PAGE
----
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Winter Road Maintenance

During the winter months, the Municipal District of Taber understands that no one likes getting stuck on snow-clogged roads, so our crews are quick to respond when a snow event happens. Plowing prioritizes the initial opening of routes; widening when permissible while ensuring the safety of residents and motorists. Crews follow a priority system based on the Winter Road Maintenance Policy to manage snow and ice on winter roads.

IT CAN TAKE UP TO 3 DAYS FROM THE END OF A SNOWFALL EVENT FOR CREWS TO CLEAR AFFECTED ROADWAYS.

High-volume and high-speed roads in rural and urban areas are cleared first.

Priority 1 – Paved and hard surface roads, main Hamlet routes, and emergency services
Snow accumulation of 5 cm (2")
Cleared within 12 hours

Priority 2 – School bus routes, Class 1 roads, and other Hamlet roads
Snow accumulation of 15 cm (6")
Cleared within 12 hours (after priority 1 cleared)

Priority 3 – Class 2 roads
Snow accumulation of 15 cm (6")
Cleared within 72 hours (after priority 2 cleared)

Priority 4 – Class 3 and 4 roads, and Taber Airport
Snow accumulation of 15 cm (6")
Cleared within 72 hours (after priority 3 cleared)

Note: Private roads, driveways, and field approaches are not considered the responsibility of the MD of Taber

As always heavy snow and winds can delay plowing and alter our timelines. If you see our crews give them plenty of space and room to work. Always drive to road conditions and visit 511.Alberta.ca for the latest road reports.


Questions?
Call 403-223-3142
Monday - Friday 8:00 am - 4:30 pm


Crews continuously monitor and address concerns on all roads, in order of priority, based on weather conditions. Plows are utilized to remove large accumulations of snow while sand and salt are applied to manage icy roads.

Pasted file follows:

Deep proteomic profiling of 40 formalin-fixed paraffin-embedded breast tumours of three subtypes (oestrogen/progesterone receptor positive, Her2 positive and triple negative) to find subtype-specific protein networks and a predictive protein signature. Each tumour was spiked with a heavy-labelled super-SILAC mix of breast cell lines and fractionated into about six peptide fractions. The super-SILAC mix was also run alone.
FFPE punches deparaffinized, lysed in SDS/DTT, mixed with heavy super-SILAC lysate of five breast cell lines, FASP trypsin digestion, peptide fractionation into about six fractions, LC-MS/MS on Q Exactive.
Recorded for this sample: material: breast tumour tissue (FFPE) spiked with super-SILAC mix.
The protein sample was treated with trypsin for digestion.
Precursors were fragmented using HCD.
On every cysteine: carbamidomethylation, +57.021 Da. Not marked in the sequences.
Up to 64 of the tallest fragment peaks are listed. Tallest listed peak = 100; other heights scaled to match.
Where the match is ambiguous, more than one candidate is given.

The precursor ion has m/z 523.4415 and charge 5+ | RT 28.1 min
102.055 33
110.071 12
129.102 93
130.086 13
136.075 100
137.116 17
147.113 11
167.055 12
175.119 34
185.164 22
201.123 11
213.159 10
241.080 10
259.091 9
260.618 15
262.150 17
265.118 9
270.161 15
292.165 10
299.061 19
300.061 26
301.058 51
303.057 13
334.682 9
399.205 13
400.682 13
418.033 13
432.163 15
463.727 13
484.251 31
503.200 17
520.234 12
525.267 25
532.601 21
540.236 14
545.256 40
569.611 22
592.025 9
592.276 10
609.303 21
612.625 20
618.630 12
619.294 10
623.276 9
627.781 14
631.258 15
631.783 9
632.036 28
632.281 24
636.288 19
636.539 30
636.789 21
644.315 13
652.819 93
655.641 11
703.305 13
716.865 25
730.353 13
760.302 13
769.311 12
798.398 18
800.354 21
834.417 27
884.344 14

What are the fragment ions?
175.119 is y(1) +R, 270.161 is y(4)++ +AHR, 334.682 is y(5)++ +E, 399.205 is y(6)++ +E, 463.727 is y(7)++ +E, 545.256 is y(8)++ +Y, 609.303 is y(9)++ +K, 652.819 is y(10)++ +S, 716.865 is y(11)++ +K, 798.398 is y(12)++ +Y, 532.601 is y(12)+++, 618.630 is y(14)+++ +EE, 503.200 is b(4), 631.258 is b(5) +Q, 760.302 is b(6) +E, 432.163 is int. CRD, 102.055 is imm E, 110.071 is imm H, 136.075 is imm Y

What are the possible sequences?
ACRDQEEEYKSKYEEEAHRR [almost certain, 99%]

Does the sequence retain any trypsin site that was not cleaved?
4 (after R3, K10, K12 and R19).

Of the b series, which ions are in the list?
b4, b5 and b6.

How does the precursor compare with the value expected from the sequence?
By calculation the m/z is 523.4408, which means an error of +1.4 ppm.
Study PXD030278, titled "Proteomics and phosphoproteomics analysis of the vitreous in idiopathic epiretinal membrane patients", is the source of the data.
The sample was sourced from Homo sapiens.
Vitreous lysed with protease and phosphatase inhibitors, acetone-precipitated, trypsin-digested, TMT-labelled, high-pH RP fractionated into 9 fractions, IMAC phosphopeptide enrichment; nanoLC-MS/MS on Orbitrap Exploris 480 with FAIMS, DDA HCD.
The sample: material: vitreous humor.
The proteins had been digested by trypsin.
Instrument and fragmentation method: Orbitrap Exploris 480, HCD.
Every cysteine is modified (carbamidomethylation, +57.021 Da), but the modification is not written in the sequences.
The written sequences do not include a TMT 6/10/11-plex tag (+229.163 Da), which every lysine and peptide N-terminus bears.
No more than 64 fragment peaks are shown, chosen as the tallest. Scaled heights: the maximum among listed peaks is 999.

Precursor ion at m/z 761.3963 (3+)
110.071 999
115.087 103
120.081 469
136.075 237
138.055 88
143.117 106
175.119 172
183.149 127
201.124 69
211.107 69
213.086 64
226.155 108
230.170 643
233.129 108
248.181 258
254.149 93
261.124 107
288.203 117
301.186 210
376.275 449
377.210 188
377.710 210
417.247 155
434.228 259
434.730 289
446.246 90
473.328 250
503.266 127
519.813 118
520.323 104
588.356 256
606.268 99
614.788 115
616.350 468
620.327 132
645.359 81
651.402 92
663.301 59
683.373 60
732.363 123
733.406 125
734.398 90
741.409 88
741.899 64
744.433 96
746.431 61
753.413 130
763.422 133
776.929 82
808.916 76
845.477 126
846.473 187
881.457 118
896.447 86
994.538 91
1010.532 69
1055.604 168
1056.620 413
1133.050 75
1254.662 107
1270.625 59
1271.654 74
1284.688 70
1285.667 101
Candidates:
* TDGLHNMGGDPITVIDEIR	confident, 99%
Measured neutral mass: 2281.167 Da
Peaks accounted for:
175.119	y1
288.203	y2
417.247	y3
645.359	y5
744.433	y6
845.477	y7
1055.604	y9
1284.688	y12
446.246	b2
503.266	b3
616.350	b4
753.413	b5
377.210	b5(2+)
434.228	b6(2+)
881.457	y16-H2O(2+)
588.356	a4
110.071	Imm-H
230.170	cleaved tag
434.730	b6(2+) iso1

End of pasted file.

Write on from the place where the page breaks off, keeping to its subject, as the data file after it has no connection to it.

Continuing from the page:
The Province of Alberta is responsible for winter maintenance on all numbered highways throughout the MD of Taber.

Ever wondered how dangerous a snow pile can be?

Here are 4 reasons why piling your “Private Snow” on roads is a “No”.

Some residents and property managers have been plowing their driveway snow onto municipal roads, and they need to know that their actions put people and property in peril. Here’s why it’s in your best interests and the public’s best interests, NOT to pile your snow on public roads.

  1. It’s dangerous to others
    When snow from private properties encroaches on the roadway, motorists may have difficulty seeing oncoming traffic or pedestrians. The snow also reduces the space available for pedestrians and vehicles to share the road, and that can bring them dangerously close together in possibly slippery conditions.

  2. Snow piles interfere with plowing
    Piles of snow on municipal roads are also an issue for our maintenance operators because they are obstacles to plowing. A grader and loader may be brought in to remove the snow. Our budgets are not intended for clearing “private snow” off public property.

    When plows need to detour around piles of snow or can not remove snow from the road due to large deposits that must first be removed, everyone who travels the area gets a lower level of maintenance. Our operators make an effort not to block private accesses and driveways during road plowing operations.

  3. Drainage and damage problems
    Piling snow into ditches is also a “snow-no.” Why’s that? Snow piles can interfere with drainage, causing damage to both public and private property. You could find yourself in a costly conflict with a neighbour or the Province of Alberta.

  4. Unauthorized use of right-of-ways
    In accordance with Section 3(14) of our Unauthorized Use of Municipal Property Bylaw No 1806, moving snow onto a municipal right-of-way (eg. municipal roads, ditches, bridges) is considered unauthorized use. People who do not comply may have to pay for the removal of the snow if it is deemed a safety hazard or a risk of damaging public infrastructure or damages infrastructure.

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